Probable nor'-east to sou'-west winds, varying to the southard and westard and eastard and points between; high and low barometer, sweeping round from place to place; probable areas of rain, snow, hail, and drought, succeeded or preceded by earthquakes with thunder and lightning. -- Mark Twain, from an 1976 speech on New England weatherSkip to next paragraph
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AROUND our house, Don Kent did not predict the weather - he made it. If Mom heard Don Kent say plan for rain, she stuck us kids in galoshes, sou'westers, and all but gave us canoes to ride out the deluge.
This prince of prognostication has ruled New England's meteorological airwaves for more than 37 years. No other weather broadcaster in the country has spent more time telling folks what to expect overhead.
His longevity in this business is a feat in itself. In New England, billowing northeasters have been known to rip a forecaster's reputation to shreds at breakfast and leave him baking in full sun by lunchtime.
''This is known in the weather business as the place to come for the most challenging weather in the nation,'' says Don Kent during an interview from the comfort of his Cape Cod colonial here.
New England sits in an alley where ''Montreal express'' cold waves collide with muggy air masses from the tropics. Put these antagonistic forces over the Atlantic Ocean and nearby White and Berkshire Mountains, and the result is ''every kind of weather imaginable,'' says the salt-and-pepper haired dean of forecasters with obvious delight.
In meteorological circles, Mr. Kent is known affectionately as a ''weather nut.'' Even a year after retirement from WBZ-TV, his Bostonian inflection can still be heard daily on eight radio stations and weekly on a Concord, N.H., television station. And if that's not enough, he travels regularly to his solar-energy store in Weymouth, Mass., and makes appearances for Bird Inc., a Walpole shingle manufacturer.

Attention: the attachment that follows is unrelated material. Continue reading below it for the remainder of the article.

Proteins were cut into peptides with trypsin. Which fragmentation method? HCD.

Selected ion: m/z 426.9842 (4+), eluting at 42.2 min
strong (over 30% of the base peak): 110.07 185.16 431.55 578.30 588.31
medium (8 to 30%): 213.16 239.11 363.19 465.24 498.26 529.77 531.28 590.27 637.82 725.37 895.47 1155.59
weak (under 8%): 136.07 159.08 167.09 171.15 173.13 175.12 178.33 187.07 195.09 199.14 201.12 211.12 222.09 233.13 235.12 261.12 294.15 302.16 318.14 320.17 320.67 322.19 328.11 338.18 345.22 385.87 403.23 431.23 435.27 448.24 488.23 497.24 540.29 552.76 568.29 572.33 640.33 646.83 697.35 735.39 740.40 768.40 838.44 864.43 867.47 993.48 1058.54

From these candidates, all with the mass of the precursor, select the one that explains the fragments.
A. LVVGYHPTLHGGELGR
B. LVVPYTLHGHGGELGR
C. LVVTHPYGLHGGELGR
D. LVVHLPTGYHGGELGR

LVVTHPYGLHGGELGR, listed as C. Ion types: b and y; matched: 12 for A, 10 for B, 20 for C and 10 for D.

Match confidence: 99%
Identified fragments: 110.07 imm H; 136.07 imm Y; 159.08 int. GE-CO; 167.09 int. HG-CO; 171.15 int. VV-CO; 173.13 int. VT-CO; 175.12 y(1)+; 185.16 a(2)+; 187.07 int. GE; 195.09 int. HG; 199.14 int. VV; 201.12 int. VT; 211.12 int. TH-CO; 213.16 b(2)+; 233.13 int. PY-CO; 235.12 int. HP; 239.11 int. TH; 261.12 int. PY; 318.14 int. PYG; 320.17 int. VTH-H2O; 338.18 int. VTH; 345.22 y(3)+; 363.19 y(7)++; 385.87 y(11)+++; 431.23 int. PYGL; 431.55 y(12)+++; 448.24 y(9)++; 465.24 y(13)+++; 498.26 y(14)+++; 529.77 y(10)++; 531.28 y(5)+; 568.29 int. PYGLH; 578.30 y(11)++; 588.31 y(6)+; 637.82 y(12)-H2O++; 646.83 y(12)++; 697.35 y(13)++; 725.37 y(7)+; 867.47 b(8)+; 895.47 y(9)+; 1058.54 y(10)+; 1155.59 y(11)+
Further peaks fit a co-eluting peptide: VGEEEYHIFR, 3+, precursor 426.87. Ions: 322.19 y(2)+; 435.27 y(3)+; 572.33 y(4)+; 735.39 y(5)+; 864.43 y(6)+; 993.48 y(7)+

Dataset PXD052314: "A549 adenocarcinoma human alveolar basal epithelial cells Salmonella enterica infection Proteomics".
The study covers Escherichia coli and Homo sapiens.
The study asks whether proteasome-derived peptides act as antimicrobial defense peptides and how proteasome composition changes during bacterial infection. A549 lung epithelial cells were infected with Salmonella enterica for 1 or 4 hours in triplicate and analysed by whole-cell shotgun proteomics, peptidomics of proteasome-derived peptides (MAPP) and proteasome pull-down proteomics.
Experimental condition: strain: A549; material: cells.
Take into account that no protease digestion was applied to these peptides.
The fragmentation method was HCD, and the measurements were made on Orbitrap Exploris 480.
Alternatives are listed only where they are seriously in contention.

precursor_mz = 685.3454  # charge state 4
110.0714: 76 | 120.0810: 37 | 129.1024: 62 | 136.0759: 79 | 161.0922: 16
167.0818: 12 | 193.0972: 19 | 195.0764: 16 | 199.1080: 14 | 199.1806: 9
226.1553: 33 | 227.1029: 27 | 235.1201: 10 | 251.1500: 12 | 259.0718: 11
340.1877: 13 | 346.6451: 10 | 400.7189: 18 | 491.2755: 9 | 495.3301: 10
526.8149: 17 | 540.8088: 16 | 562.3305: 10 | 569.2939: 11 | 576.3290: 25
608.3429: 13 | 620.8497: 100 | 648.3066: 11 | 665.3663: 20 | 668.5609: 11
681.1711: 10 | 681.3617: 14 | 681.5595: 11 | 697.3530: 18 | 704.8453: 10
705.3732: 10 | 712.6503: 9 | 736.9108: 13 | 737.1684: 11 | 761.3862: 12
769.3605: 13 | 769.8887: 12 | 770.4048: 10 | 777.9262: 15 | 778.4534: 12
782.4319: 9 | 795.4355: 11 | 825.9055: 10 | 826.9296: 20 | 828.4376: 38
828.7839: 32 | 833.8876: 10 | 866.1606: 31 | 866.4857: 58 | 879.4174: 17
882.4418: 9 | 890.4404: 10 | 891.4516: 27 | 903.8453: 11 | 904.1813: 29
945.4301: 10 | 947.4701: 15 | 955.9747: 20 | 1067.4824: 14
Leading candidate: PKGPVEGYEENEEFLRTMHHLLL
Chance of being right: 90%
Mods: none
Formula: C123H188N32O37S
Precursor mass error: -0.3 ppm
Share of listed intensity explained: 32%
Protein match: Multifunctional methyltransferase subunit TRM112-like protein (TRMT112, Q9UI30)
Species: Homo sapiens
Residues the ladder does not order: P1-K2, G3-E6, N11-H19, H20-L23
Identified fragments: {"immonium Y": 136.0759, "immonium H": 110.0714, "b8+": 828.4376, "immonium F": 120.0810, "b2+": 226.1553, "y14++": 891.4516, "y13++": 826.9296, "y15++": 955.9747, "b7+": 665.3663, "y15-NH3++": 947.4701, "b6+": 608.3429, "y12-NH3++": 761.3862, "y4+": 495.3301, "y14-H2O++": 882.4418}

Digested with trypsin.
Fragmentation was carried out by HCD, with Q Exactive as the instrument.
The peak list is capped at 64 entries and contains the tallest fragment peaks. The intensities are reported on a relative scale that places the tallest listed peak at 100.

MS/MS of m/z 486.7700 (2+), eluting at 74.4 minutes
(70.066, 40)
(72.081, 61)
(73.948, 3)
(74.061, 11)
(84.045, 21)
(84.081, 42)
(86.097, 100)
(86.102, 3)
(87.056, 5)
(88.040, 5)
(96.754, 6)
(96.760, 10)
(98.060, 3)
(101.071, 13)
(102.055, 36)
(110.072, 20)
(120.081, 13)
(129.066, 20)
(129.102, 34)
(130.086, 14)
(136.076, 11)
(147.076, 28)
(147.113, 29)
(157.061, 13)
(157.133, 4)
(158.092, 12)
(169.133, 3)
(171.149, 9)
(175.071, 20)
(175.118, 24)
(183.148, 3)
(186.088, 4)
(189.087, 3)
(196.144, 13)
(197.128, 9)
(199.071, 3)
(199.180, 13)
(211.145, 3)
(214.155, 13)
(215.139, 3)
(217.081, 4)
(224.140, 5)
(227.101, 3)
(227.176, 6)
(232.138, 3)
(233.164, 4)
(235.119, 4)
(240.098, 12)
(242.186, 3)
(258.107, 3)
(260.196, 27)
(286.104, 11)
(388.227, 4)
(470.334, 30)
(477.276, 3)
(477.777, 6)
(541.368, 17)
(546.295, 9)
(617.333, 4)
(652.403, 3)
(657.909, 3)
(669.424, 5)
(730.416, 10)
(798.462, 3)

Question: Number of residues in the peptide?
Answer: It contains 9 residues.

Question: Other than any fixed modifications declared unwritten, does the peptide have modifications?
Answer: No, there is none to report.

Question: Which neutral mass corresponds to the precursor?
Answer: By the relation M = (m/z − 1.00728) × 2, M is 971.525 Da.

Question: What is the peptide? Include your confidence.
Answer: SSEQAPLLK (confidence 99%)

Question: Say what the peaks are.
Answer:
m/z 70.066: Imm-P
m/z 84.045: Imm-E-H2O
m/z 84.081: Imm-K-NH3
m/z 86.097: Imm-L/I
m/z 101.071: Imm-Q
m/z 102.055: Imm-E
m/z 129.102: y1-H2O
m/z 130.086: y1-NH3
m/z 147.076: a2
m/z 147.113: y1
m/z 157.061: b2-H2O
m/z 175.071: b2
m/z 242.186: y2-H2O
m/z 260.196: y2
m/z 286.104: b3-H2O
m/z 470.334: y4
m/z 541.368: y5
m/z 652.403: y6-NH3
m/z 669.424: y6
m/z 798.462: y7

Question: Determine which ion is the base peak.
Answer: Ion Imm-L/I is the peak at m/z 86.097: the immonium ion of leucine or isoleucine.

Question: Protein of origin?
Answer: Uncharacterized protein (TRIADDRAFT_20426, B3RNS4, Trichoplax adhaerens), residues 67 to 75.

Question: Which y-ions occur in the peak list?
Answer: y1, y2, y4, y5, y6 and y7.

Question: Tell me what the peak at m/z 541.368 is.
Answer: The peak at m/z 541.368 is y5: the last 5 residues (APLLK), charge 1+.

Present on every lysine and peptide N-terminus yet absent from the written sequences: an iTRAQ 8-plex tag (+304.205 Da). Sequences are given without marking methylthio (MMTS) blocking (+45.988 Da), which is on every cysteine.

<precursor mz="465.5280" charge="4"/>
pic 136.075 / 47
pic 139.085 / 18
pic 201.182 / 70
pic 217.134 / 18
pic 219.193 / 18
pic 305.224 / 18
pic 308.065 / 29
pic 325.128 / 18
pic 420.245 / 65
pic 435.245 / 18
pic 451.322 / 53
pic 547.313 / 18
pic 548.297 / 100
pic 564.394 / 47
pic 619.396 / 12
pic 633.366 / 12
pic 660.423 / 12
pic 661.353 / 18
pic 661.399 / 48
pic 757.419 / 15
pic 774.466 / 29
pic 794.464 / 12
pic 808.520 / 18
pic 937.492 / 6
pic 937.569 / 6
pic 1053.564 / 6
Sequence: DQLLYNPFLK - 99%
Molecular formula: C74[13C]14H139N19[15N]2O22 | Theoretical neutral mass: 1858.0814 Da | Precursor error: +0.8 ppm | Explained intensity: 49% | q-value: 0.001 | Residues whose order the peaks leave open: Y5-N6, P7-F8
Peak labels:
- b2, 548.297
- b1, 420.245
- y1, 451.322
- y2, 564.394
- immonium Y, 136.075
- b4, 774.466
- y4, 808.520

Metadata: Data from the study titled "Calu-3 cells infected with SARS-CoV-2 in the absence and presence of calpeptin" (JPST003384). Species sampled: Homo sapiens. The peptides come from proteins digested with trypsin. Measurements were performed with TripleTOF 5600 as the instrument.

From an early age, Kent has had an eye on the barometer and his head in the clouds. In the '30s, when he neared graduation from Quincy High School, he went to see boyhood idol E. B. Rideout. Mr. Rideout began in the 1920s on WEEI radio as the first weather broadcaster in the country. Kent asked Rideout if he could be his assistant. ''He told me there was only room for one weatherman in town and he was it,'' Kent recalls. ''Five years later I was competing with him.''
Don Kent never earned a college degree in meteorology - ''there wasn't one to get at the time.'' He got his advanced education in the United States Coast Guard during World War II.
Since 1947, he has never been off the air. He first appeared on television in 1955 for WBZ, and for the next 10 years he was the only full-time weatherman on the tube. Now, Boston has nine: three on each of the three major stations.
But even when the media discovered weather as a topic of public interest, Kent remained unique. Instead of experienced weathermen, many stations had musicians, clowns, or women hired perhaps more for their looks than their outlook.
''I remember one Boston station had a Miss Monday, a Miss Tuesday, and so on. But they still couldn't compete with Don Kent,'' says one official at the Boston-based American Meteorological Society.
''His secret for success,'' says this official, ''was that he explained how he arrived at his forecast. In doing so, he took the public into his confidence. And if he got it wrong, they understood why. He was very good at educating the public.''
''Don broke the ice for the whole field,'' says Bob Copeland, a meteorologist with WCVB-TV, Channel 5. ''He had the audacity to stand up and tell management that fluff is not what the people wanted. 'Do it straight. It's the only way to do it.' He laid the groundwork for every meteorologist on televison today,'' says Mr. Copeland, who credits Kent with getting him his first broadcast job in 1957.